# If $E=mc^2$, then why do different substances have different calorific values?

Today during a classroom discussion, I realised that if we consider the equation $$E=mc^2$$, then we are establishing a relation between energy and mass but we often observe that different substances produce different amount of energy when they are burned. For example: Burning a kilogram of wood will not produce same amount of energy as 1 kilogram of petrol.

Different $$E$$. Burning is a chemical process that releases some amount of chemical energy, which is vastly less that the total rest energy contained in the initial substance. The $$E$$ in $$E = mc^2$$ is how much energy you'd get if you converted all of the mass into pure radiation and left nothing left, which is a totally different process from burning.

One has to keep clear in what frame the statements are made. The $$E=mc^2$$ equation holds in a frame of very large energies and momenta, the special relativity frame. The classical frame, until the discovery of nuclear reactions and other effects that necessitated the frame of special relativity, masses were invariant. That is how our value system developed, on the invariant mass of gold.

The energies and momenta involved in burning wood and petrol are in changing the atomic and molecular bonds, and these are very small, below an electron volt per interaction. The energies and momenta involved in nuclear reactions are of the order of MeV, one million electron volts. There is a very very tiny change in mass with chemical reactions, but it is not measurable.

In a chemical reaction a very, very small amount of the mass of the reagents is converted to energy. For example you mention burning petrol and if you burn a mole of octane (a component of petrol) then it releases about $$5$$ MJ, which is the equivalent of converting about $$56$$ picograms ($$5.6 \times 10^{-11}$$ grams) of the octane to energy. The molar mass of octane is $$114.2$$g so only about $$5 \times 10^{-11}$$ percent of the mass of the octane is converted to energy.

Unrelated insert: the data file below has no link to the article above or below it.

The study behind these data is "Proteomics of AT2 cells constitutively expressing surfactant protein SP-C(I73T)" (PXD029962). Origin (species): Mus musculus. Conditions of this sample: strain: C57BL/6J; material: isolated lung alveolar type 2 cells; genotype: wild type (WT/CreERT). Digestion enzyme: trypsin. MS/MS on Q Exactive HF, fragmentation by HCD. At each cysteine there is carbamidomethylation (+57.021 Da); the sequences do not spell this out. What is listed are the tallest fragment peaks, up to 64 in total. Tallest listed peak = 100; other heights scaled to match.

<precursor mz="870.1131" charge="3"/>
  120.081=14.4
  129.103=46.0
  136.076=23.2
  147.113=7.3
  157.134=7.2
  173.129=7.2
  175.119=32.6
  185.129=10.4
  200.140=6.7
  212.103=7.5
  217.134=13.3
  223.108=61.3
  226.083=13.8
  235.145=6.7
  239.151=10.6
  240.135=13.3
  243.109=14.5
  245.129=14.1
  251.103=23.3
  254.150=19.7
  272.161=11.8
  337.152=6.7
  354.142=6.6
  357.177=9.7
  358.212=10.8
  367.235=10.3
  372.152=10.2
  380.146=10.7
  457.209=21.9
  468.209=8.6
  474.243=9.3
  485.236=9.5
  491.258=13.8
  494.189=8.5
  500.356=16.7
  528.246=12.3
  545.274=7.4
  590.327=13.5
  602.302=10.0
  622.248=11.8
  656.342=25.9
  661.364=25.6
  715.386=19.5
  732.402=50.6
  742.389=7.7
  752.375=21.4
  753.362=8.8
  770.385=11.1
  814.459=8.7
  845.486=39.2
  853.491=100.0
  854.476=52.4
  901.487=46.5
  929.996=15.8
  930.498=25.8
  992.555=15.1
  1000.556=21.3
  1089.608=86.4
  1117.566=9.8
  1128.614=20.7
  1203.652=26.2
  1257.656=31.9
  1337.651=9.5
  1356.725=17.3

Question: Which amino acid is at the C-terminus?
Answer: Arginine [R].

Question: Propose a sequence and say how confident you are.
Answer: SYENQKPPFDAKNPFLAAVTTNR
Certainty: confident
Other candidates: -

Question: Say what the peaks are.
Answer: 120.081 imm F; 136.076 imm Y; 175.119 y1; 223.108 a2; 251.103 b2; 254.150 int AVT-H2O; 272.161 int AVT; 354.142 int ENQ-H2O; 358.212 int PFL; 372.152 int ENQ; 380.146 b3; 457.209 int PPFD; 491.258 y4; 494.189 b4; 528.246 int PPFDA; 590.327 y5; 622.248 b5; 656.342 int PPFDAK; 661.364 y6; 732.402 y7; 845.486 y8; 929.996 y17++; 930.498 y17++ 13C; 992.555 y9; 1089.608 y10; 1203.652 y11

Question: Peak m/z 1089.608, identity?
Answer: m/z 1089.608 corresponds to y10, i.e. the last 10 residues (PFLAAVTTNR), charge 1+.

Anyhow, the reason that different reactions produce different amounts of energy is because in those reactions different percentages of the reagents are converted to energy. The equation $$E = mc^2$$ always applies, but in different reactions the value of $$m$$ in the equation is different.

The mass of your reaction products after burning the two substances will slightly differ, indeed, because a different amount of mass has been converted to energy and passed to the surroundings.

If you converted 1 pound of fuel completely into energy it would be the same as converting 1 pound of wood completely into energy.

But when you burn wood, you get leftover mass in two forms: smoke and ashes. When you burn gas, you get leftover mass in exhaust ($$CO_2$$, $$CO$$, etc.)

The energy you get from burning a substance is:

$$E = c^2(m_{substance} - m_{leftovers})$$

But if you convert the whole thing to energy so that there's no mass left then you get

$$E = mc^2$$

Although often used, I would not use the term "conversion to energy". $$E=mc^2$$ says that energy and mass are the same things (in the center of mass frame). If a system at rest has some mass $$m$$, it has, at the same time, a corresponding total energy $$mc^2$$. No conversion is going on. I would rather say that in any reaction (chemical or nuclear) a certain amount of energy is released as radiation and then it is considered lost by the system. As a consequence of such a change of energy of the system, the energy of the reaction products, and therefore their total mass is decreased.

The calorific value of a material corresponds to the difference of energy between products and reactants after the energy corresponding to some interaction has been released in the form of radiation.

From a pound of oil one can get $$2.4~10^7~$$J. From a pound of $$~^{235}$$U, $$3.7~10^{13}$$ J. The corresponding mass difference between the original system and the final atomic/molecular products is $$2.7~10^{-10}$$ kg in the case of oil and $$4~10^{-4}$$ kg in the case of Uranium. Below our ability of measuring in the first case, small, but measurable, in the second one. But in both cases the variation of mass is a small fraction of the total mass of the system.

In order to transform the whole system into radiation, obtaining the same calorific value per unit of mass, one would need to have half of the system made by matter and the other half by anti-matter. Something which is presently possible only in the high energy physics labs, by using beams of particles/antiparticles.

• FWIW, to make this equivalence more clear, we sometimes refer to mass as rest energy. Jun 21, 2021 at 7:04